The '90's saw the B.B.C. revive a number of famous comedy shows, including two made by I.T.V. - 'Agony Again' and 'Doctor At The Top' - along with 'The Liver Birds' and, of course, this. Whereas these featured the original casts, 'Legacy' was at a disadvantage because Leonard Rossiter passed away in 1984. David Nobbs tried to work around this by making Reggie's death the catalyst for the show's events. Reggie's family and friends must do something really absurd in order to qualify for a share in his will. After a number of failed individual attempts, they combine to try to take over the country, at the head of an army of pensioners. The show was not the disaster critics tried to make out; 'Jimmy', 'C.J.', 'Elisabeth', 'David Harris-Jones', 'Tom' and 'Linda' were strong enough to carry the show. The problem was that Reggie wasn't around to belittle them anymore. It was like watching 'Fawlty Towers' without Basil. Best of the new characters was Geraldine Hackstraw, played by the lovely Patricia Hodge.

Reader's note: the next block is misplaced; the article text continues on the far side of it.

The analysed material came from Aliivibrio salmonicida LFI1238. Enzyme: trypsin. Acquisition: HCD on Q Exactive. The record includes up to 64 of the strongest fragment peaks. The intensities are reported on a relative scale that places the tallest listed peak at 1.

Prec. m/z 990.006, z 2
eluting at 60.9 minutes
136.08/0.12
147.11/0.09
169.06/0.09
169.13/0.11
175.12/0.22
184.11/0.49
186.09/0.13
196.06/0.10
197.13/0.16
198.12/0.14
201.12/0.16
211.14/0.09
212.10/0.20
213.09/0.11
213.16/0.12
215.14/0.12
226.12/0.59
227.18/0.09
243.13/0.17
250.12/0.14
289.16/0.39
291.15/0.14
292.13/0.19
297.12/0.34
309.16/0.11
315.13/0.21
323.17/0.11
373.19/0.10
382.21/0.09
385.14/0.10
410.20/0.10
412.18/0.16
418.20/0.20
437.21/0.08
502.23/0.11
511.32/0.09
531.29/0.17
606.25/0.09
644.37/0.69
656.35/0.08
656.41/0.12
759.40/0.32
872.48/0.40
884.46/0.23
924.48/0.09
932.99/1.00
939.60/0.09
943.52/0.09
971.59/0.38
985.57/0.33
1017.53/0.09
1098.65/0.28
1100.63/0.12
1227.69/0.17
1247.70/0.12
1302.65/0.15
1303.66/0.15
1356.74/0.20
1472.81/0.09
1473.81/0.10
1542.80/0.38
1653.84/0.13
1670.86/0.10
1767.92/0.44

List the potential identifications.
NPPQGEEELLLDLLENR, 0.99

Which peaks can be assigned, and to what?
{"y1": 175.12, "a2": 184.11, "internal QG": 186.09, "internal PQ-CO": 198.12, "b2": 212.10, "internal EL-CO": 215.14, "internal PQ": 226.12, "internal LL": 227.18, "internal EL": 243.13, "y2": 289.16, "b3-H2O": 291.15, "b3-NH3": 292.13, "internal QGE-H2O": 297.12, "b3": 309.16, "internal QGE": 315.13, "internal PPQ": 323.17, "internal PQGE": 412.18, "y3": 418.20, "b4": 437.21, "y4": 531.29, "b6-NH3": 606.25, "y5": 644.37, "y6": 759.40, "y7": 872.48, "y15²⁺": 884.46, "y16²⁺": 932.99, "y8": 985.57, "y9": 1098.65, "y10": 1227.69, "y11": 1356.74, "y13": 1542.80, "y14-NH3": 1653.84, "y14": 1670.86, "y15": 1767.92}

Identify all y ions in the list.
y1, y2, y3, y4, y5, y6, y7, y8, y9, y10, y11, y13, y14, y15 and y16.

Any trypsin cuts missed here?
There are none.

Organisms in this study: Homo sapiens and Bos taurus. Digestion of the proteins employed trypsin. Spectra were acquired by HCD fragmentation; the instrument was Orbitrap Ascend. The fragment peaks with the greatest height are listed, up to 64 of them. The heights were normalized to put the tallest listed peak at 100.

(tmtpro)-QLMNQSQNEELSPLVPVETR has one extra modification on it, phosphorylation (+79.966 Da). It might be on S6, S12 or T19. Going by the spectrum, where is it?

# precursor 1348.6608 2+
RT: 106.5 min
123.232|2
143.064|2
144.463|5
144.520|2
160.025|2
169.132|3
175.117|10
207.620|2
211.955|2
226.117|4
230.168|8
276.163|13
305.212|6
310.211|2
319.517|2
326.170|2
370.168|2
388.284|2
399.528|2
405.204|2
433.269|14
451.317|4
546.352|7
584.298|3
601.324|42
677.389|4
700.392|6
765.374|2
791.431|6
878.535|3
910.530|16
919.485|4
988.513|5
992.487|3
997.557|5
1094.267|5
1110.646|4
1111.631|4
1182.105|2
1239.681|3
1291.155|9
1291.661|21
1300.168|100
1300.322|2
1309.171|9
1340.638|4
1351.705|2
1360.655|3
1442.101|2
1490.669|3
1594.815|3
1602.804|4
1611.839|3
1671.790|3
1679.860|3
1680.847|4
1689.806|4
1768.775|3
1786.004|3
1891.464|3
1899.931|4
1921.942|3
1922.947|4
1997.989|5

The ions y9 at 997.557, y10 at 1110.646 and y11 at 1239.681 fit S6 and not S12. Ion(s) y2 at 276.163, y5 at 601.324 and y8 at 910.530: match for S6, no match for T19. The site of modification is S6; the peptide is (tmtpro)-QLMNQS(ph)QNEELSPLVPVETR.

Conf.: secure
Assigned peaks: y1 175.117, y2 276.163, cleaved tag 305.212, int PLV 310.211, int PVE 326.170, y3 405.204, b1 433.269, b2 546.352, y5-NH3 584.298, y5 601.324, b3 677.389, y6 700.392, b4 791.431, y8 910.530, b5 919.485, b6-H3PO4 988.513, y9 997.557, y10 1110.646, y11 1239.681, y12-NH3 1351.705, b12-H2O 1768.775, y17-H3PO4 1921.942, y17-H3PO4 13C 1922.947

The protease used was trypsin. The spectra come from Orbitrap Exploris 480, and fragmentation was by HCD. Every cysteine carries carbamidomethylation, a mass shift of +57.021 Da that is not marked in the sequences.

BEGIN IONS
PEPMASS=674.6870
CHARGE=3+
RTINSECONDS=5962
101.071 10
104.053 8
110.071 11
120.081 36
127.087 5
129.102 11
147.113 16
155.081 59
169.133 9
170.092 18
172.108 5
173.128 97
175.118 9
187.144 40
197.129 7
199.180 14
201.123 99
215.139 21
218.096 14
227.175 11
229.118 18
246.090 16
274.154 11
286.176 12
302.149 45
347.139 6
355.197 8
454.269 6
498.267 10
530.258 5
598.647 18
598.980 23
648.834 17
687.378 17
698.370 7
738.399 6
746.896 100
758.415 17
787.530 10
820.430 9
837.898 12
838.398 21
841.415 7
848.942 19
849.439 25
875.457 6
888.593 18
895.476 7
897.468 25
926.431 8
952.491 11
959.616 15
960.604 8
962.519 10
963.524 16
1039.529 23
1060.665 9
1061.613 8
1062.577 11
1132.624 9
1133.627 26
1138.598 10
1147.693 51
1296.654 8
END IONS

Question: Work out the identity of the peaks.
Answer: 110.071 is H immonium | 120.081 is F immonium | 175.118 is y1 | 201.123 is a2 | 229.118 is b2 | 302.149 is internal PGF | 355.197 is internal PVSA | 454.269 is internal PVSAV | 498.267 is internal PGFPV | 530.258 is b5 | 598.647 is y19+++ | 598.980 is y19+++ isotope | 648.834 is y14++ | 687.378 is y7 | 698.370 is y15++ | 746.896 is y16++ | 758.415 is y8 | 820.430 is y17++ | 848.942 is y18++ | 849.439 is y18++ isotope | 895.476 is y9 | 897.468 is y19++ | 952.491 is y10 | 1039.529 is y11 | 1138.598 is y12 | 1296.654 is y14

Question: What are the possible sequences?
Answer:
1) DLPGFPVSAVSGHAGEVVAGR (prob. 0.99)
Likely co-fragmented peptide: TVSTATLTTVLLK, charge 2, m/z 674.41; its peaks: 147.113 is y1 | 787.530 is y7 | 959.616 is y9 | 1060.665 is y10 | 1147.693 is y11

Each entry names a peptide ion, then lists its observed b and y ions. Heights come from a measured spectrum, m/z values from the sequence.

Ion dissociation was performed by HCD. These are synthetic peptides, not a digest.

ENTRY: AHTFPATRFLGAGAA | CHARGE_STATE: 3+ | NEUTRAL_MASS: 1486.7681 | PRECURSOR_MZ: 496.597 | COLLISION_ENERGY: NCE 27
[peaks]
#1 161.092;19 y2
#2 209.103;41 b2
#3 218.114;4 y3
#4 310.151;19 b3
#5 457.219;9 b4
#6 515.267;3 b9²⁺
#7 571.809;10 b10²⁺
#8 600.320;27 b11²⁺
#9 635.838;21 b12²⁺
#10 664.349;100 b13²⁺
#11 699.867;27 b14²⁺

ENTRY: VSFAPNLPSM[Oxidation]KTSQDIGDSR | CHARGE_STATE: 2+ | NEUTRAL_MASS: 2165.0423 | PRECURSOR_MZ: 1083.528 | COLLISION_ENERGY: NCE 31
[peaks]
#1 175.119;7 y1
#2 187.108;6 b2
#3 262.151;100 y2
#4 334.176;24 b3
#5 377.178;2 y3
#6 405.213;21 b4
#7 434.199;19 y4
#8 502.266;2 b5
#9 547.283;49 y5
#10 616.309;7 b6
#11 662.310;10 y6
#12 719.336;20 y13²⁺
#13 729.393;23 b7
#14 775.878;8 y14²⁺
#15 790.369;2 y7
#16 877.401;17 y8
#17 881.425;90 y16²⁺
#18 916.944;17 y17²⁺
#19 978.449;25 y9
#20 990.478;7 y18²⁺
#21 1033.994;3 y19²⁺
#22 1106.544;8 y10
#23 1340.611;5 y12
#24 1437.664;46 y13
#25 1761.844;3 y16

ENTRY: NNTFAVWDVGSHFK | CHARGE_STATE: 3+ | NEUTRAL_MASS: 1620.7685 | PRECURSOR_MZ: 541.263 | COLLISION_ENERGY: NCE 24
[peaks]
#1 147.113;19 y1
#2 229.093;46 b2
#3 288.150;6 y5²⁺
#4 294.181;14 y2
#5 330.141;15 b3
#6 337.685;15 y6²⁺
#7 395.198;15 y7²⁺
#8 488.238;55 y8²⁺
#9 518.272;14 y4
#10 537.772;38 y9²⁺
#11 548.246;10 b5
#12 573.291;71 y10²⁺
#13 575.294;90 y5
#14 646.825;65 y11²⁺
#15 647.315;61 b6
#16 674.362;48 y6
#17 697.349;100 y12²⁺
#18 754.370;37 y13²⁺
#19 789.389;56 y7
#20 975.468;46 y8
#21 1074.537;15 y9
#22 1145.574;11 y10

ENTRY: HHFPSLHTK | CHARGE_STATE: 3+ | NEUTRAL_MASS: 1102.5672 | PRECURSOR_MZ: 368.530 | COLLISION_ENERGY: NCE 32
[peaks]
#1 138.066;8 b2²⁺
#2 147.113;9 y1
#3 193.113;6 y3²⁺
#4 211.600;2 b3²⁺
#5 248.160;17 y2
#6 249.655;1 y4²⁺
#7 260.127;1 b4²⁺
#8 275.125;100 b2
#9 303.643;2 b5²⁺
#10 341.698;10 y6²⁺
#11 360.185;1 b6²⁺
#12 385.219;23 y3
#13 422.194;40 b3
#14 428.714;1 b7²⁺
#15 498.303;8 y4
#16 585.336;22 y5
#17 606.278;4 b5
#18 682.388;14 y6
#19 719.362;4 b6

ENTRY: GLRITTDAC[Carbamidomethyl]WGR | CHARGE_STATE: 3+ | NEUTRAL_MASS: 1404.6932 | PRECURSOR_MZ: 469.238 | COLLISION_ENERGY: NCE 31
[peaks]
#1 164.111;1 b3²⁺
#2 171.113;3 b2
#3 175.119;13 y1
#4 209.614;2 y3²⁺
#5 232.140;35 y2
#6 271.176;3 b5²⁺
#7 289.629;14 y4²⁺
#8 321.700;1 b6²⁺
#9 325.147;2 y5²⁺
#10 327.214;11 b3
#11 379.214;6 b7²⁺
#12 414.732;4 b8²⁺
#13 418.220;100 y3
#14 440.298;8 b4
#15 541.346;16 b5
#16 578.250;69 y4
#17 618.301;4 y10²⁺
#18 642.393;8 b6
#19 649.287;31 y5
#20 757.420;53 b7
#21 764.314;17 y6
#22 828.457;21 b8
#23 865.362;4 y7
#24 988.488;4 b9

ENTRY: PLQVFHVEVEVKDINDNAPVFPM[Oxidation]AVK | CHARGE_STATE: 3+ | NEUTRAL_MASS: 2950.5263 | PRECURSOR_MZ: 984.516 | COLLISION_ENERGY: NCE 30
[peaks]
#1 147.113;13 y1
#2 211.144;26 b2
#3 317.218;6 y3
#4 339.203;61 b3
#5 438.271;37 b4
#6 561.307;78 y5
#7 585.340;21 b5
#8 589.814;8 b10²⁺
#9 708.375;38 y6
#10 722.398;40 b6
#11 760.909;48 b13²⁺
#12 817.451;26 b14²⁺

Missed this when first shown in 1996 but recently managed to watch the
entire series in one day! That wasn't my intention but I just got
hooked from the first episode, perhaps it's like CJ states "I love
nostalgia, especially when it's about the past!" Great fun I thought
and every bit as well written as the original shows from 20 years
And a great cast to boot! Actually, I do seem to remember watching the first episode of this when first broadcast - then it did nothing for me, strange how the passing of time and being bothered to watch the series in full can change one's initial thought.